Indeed, for many centuries, China alone…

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Hero Highlight: Kailash Stayarthi

Hero Highlight: Kailash Stayarthi

As many readers know, the 2014 Nobel Peace Prize rightly went to Malala Yousafzai, who at 17 is the youngest Nobel laureate in history, for her courageous advocacy of women’s rights to education and equal opportunity (both in her native Pakistan and across the world). For this she was subject to a high-profile assassination attempt that nearly claimed her life and forced her and her father (the…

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Do not let the difficult name (for English-speakers anyway) intimidate you: this friendly town is well worth paying a visit to. Not only is it in close proximity to the Spanish coast, but with over 200 hotels and numerous mom-and-pop restaurants and shops, it is very accommodating.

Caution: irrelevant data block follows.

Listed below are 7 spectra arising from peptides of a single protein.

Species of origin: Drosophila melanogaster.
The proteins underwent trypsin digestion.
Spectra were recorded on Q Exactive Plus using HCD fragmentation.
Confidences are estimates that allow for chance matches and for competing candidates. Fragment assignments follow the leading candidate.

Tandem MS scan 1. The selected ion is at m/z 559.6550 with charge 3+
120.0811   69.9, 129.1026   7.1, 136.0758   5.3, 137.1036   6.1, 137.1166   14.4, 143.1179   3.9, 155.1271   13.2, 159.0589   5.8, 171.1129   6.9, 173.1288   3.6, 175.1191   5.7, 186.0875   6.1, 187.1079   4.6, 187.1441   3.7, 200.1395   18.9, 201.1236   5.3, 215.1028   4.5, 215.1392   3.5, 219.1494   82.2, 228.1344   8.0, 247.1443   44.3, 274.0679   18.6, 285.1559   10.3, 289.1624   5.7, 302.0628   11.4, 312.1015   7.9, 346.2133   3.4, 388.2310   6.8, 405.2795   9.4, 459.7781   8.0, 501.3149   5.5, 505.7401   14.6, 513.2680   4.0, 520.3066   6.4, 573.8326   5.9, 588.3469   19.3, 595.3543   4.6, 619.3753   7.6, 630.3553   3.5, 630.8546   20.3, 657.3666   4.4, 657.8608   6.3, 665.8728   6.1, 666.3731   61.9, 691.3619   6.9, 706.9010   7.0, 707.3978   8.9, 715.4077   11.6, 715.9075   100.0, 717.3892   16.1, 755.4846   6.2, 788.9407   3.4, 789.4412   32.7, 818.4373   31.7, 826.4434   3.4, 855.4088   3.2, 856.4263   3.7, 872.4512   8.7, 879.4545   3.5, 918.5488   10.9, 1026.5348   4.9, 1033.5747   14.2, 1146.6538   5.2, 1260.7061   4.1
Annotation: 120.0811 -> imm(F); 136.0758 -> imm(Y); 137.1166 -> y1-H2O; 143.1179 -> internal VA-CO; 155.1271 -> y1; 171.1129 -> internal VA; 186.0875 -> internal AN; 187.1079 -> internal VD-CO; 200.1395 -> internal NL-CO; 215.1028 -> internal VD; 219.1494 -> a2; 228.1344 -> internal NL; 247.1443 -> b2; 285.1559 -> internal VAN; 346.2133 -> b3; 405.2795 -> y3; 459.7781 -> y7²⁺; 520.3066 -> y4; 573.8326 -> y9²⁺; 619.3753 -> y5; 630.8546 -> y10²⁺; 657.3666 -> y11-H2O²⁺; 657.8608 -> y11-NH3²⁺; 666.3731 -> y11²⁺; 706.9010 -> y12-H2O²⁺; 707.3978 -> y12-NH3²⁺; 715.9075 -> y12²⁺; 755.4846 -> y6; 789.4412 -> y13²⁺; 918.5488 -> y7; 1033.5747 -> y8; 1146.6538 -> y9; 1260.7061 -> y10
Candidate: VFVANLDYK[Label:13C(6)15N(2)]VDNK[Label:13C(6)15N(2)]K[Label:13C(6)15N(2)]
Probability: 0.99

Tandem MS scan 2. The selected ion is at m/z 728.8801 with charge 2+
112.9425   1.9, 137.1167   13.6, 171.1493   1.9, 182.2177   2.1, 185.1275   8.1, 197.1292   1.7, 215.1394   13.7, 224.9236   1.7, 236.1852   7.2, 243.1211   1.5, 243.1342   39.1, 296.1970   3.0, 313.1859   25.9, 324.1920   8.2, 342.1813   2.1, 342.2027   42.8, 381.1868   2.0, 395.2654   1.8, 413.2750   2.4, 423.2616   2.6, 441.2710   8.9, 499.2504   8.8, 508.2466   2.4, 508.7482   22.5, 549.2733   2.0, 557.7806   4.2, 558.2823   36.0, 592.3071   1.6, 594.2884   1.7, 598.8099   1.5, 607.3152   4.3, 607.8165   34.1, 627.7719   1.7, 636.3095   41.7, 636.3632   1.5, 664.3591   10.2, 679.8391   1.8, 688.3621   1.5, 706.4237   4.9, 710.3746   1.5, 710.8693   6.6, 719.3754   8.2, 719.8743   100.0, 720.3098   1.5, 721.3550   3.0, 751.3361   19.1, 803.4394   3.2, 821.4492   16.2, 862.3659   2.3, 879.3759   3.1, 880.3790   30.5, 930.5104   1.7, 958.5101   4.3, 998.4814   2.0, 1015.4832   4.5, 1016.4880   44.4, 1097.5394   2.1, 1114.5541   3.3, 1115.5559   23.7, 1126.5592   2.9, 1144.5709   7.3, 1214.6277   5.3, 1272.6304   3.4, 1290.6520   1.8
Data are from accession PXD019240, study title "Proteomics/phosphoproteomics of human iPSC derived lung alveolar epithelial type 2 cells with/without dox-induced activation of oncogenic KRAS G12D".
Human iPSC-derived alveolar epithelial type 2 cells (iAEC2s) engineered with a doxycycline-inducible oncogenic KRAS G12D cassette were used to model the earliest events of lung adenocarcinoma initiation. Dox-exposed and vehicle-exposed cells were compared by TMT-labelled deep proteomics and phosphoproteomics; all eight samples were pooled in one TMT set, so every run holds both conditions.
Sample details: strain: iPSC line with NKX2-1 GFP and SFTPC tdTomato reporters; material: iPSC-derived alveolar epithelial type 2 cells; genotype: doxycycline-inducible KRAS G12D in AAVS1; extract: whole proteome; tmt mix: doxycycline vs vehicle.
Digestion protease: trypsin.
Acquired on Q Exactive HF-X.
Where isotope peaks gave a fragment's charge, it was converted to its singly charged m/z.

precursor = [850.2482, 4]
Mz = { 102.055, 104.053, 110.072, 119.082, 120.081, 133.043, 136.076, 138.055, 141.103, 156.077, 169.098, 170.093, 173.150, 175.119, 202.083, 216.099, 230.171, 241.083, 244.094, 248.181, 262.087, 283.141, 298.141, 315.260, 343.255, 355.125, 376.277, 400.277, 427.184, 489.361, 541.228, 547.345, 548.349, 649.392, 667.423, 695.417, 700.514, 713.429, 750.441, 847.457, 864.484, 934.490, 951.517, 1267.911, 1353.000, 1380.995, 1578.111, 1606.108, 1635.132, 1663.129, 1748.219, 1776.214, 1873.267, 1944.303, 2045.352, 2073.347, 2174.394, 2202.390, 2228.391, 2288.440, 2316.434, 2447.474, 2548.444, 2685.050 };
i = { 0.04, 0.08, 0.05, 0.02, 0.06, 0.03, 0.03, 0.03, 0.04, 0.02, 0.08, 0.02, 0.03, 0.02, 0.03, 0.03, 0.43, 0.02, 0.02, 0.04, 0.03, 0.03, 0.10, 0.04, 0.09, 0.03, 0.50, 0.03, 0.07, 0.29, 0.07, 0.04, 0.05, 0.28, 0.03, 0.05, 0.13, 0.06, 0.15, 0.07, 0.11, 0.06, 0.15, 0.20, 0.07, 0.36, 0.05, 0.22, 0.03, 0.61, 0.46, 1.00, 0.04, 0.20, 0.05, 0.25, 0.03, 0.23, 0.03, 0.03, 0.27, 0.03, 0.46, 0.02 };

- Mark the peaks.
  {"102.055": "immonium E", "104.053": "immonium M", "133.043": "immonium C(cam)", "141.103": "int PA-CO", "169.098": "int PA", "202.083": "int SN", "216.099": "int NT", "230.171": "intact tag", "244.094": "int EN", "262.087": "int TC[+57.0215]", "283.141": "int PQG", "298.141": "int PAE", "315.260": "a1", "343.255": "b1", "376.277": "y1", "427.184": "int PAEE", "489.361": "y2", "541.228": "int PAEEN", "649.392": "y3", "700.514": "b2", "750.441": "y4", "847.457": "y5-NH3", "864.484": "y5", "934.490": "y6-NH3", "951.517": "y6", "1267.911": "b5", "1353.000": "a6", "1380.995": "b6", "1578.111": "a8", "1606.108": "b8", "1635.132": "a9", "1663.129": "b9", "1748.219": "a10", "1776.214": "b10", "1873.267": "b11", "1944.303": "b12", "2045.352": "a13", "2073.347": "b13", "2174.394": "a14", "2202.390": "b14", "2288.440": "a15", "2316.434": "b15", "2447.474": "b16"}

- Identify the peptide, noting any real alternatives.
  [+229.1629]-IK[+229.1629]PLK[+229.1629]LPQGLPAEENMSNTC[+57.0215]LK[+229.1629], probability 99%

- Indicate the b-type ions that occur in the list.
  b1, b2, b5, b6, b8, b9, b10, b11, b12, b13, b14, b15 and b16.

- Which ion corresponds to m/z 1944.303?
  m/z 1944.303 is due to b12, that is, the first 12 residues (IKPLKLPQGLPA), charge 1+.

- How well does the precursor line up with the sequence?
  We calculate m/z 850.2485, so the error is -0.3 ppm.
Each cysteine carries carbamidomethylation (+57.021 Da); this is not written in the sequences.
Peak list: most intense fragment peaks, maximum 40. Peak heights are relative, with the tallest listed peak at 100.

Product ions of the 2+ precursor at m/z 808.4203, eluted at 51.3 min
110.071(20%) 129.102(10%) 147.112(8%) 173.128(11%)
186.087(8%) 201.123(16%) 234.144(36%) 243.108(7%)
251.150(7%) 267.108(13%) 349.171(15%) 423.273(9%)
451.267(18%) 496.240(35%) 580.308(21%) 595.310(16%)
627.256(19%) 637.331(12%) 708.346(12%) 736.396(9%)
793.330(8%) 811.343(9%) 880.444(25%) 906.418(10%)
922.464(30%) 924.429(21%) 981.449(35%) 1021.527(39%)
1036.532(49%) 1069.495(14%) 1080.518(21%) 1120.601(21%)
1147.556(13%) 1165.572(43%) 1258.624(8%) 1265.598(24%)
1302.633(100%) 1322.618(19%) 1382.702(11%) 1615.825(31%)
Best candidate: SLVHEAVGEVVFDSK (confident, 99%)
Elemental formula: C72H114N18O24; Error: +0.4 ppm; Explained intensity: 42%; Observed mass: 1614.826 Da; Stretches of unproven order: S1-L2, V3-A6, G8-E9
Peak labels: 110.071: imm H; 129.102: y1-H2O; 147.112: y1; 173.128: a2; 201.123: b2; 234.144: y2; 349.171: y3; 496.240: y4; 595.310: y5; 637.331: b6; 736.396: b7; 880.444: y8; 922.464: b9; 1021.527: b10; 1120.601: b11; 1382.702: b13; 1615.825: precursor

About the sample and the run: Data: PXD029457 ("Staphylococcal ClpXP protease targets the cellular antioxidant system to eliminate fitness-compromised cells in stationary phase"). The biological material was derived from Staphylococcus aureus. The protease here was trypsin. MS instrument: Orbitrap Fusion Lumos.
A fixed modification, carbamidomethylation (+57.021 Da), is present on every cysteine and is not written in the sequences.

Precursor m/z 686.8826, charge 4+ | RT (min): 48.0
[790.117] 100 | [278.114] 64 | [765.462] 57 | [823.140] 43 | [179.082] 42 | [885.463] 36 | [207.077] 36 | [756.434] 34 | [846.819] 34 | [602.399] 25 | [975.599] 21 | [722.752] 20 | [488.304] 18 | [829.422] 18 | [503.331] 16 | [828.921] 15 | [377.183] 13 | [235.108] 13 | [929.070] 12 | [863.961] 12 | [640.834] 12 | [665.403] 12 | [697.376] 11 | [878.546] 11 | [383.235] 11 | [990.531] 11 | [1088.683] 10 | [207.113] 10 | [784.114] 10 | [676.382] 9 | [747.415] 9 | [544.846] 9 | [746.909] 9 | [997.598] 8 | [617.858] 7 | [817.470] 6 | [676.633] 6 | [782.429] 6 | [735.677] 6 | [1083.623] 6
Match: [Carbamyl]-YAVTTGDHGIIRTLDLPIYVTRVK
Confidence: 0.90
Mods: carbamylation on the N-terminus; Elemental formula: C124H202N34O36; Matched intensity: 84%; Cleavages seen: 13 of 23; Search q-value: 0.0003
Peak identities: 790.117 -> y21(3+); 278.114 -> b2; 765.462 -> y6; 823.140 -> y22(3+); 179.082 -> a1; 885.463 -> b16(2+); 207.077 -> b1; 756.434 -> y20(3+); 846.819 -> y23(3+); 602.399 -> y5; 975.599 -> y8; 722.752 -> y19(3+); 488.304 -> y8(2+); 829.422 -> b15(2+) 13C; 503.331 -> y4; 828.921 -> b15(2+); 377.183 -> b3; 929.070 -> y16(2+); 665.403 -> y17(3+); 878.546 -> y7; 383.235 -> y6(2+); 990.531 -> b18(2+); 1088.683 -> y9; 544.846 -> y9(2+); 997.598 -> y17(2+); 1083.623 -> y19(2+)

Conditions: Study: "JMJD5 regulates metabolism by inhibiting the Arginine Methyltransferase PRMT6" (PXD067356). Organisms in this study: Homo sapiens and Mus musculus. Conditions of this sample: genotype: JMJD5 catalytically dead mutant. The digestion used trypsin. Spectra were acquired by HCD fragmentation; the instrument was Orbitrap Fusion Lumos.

Of course, as you will see, the main draw is the collection of distinctively blue-tinged buildings, which add an aesthetic, if not whimsical, vibe (click the images to make them larger).

[Note: I did not take any of these photos, and with only a few exceptions, none of them are sourced or watermarked. If anyone recognizes these, please feel free to let me know so I can credit their respective photographers].

In any case, I cannot wait to take some photos of this lovely town myself some day.

Global Spotlight: Chefchaouen, Morocco Do not let the difficult name (for English-speakers anyway) intimidate you: this friendly town is well worth paying a visit to.

Altruism: It’s In Our DNA

Altruism: It’s In Our DNA